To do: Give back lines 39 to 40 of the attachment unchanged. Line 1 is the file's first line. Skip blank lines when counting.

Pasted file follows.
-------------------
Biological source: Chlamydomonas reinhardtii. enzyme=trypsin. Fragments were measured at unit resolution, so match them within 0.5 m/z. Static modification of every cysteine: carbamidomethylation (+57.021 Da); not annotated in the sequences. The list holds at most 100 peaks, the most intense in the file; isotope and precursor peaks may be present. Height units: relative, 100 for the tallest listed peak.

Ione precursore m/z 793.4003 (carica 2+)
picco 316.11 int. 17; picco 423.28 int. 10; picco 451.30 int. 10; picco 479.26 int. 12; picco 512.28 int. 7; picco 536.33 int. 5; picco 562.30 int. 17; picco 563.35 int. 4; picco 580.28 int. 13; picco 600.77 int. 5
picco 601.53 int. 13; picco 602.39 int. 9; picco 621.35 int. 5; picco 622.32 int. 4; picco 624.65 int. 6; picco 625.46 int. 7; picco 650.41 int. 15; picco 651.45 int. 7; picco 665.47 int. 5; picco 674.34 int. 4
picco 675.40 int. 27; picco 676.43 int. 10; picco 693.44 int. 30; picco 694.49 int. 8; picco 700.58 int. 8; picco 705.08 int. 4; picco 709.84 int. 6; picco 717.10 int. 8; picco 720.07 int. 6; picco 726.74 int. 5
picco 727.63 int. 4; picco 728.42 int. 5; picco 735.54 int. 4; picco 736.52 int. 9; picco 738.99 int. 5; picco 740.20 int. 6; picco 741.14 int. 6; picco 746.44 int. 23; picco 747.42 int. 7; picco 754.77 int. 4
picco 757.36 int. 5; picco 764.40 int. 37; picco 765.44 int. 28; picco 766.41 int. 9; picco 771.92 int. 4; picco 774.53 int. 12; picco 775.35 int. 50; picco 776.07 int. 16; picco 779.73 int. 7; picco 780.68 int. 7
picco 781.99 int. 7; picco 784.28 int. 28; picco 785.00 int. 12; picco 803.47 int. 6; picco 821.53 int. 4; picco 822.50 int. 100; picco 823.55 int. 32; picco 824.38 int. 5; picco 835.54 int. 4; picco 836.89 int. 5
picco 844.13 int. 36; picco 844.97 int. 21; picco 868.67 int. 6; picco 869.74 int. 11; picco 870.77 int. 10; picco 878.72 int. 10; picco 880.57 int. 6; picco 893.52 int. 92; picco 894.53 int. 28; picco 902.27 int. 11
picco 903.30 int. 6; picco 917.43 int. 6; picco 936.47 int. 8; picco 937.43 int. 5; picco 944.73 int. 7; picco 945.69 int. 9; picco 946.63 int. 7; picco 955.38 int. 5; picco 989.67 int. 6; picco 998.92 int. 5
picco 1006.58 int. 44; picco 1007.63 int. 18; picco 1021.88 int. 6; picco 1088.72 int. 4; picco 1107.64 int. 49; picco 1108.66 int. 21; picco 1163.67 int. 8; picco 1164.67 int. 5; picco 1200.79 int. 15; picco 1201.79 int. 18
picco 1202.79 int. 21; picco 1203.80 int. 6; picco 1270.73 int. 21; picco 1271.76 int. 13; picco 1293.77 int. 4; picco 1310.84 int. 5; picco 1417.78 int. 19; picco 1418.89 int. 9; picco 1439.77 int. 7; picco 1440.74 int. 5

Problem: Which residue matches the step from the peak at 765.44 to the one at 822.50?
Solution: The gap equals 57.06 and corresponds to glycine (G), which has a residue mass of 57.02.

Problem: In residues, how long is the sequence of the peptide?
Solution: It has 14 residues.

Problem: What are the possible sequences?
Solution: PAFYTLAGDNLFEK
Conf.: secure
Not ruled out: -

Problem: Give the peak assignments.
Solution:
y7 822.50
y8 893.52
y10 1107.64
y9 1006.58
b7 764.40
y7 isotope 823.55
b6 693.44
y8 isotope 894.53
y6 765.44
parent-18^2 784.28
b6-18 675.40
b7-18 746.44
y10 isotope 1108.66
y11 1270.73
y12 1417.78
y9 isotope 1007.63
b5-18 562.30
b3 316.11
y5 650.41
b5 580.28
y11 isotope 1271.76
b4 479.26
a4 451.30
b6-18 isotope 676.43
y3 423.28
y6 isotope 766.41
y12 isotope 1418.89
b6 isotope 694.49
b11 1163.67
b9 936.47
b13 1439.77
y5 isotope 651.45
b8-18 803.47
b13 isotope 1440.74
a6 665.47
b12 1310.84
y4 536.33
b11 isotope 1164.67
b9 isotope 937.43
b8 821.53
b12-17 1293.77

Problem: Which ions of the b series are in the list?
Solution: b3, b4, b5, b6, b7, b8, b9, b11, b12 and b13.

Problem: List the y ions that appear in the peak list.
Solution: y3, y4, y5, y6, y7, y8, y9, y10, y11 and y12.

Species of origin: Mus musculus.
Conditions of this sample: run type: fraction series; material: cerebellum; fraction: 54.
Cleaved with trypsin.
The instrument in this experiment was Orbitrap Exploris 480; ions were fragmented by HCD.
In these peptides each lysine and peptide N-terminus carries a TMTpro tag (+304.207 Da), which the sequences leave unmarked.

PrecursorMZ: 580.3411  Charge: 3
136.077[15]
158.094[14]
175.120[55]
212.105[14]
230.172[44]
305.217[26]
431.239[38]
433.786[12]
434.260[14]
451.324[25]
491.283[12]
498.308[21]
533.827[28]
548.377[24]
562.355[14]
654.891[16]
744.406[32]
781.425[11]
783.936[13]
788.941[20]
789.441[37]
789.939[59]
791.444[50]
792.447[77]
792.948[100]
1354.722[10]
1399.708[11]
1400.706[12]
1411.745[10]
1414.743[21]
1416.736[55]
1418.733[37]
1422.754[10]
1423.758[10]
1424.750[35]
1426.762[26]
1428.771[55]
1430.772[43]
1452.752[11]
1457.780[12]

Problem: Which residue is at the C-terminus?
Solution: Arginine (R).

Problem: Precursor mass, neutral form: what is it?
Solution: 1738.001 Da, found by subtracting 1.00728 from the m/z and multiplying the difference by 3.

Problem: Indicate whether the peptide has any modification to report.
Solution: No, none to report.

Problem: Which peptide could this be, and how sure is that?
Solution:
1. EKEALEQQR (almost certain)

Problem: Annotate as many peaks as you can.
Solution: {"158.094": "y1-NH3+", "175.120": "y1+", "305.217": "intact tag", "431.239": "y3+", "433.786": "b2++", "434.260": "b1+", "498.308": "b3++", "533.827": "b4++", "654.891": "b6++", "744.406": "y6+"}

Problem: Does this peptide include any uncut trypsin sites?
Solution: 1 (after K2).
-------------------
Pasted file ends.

b5-18 562.30
b3 316.11